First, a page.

Gateway To Freedom: The Hidden History Of The Underground Railroad, by Eric Foner, read by JD Jackson
If a reader thinks that he or she is going to be reading a balanced and complete account of the activities of the Underground Railroad with this book, the reader will be sorely disappointed. That does not mean that the book is by any means a waste, only that it does not meet the lofty expectations of its title. This is the sort of book that the reader will enjoy if they want to hear about the internecine squabbles of various groups of abolitionists, with racial and political drama demonstrating the narcissism of small differences, discussions of endless money difficulties and the racist political climate of New York City, with far less information provided about the activities in upstate New York, New England, the Philadelphia area, Wilmington, Baltimore, and Norfolk, and almost nothing about any parts of the Underground Railroad west of the Appalachians. This book is essentially a history of the Underground Railroad by people who think the Big Apple is the center of the world and care almost nothing for the rest of the United States, notwithstanding the fact that Cincinnati, a city that is not even mentioned as important in the Underground Railroad, is the place where the national museum of the UGRR is located.
The contents of this book are both far more detailed than most readers will be familiar with and far narrower in scope than many readers are likely to expect. Taking a generally chronological approach to the workings of fugitive slave networks, the book is a classic “hidden history” in that it gets a great deal of mileage out of sources that are not well known, in particular, the obscure diaries of abolitionists involved in the major urban centers of the Eastern seaboard, including radical Quakers, pacifist supporters of Henry Lloyd Garrison, moderately corrupt ship captains, and passionate idealists and activists. Like most hidden or secret histories, this book has a decidedly leftist or hipster bent . Abraham Lincoln, for example, is frequently mentioned and is considered to be way too “moderate” or “conservative” for the idealists and occasional charlatans among the abolitionist clique. This is a book about a slightly too incestuous network of activists involved in lawbreaking on behalf of an exploited group of people, rejoicing in acts of violence, subterfuge, and hostility to an admittedly unjust law . If reading about this sort of material, focusing on a few people involved in endless squabbles and turf battles while grudgingly cooperating on behalf of runaway slaves, this book might be of interest.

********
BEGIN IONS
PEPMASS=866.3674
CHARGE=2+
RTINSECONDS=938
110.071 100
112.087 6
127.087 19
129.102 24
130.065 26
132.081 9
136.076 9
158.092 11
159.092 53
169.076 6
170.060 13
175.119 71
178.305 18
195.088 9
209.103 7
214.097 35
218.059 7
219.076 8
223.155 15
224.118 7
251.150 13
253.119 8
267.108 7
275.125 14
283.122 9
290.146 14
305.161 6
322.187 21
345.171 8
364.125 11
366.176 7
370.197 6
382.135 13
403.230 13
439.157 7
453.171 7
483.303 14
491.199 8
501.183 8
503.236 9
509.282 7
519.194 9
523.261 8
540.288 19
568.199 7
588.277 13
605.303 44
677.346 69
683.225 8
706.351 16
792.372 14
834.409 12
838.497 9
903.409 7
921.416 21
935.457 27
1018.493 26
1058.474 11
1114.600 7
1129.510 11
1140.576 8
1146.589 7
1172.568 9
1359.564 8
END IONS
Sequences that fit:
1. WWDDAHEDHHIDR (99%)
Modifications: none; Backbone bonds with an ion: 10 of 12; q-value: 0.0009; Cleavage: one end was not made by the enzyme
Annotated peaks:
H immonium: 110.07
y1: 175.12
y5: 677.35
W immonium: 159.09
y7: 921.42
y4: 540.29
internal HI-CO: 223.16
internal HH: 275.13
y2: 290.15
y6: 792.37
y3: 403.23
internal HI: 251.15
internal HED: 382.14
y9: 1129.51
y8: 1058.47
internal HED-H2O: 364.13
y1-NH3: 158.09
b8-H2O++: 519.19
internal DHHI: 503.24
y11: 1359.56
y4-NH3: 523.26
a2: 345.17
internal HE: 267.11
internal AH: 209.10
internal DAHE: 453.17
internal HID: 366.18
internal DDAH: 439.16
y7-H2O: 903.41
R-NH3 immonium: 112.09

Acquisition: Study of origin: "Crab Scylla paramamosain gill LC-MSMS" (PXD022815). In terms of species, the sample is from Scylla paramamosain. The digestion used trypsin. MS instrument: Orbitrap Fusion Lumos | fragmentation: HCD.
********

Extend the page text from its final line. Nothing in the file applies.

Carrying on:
So, what is one to make of this book. For one, the book is a myopic work on people who were themselves rather myopic in their approach. Turf battles over ideological purity of the kind that one is likely to see among supporters of Bernie Sanders or the Occupy movement demonstrated the total impracticality of their approach. The book ends on a somewhat melancholy note for the author as the freedom of the slaves through the efforts of Union troops led by a savvy moderate Republican politician who had more political skills in his pinkie than the entire cadre of abolitionists discussed here, with the possible exception of Frederick Douglass, made the Underground Railroad somewhat obsolete as there were no longer any Southern masters willing to go to the Union in search of their runaway slaves. The author does at least focus on the initiative shown by the runaway slaves themselves, who are by far the most sympathetic figures here, along with people like the aged and infirm but dutiful Louis Napoleon, a far greater man than the French emperor of the same name, who personally conveyed many fugitive slaves from New York to points beyond, and this is a welcome relief from paternalistic accounts that viewed the fugitive slaves as somewhat passive and dependent. The book is a mixed bag, with fascinating stories of slave escapes and derring-do, including the work of Harriet Tubman, mixed with tedious discussions of corrupt institutional politics and tiresome squabbles over issues of feminism and the question of priorities within the larger body of antislavery radicals. In short, the people in this book sound a lot like our lot of wicked and corrupt and holier-than-thou political radicals, and that is not an enjoyable aspect of relevance for this mediocre book whose claims are far beyond the book’s circumscribed and narrowly focused accomplishments.
 See, for example:
 See, for example: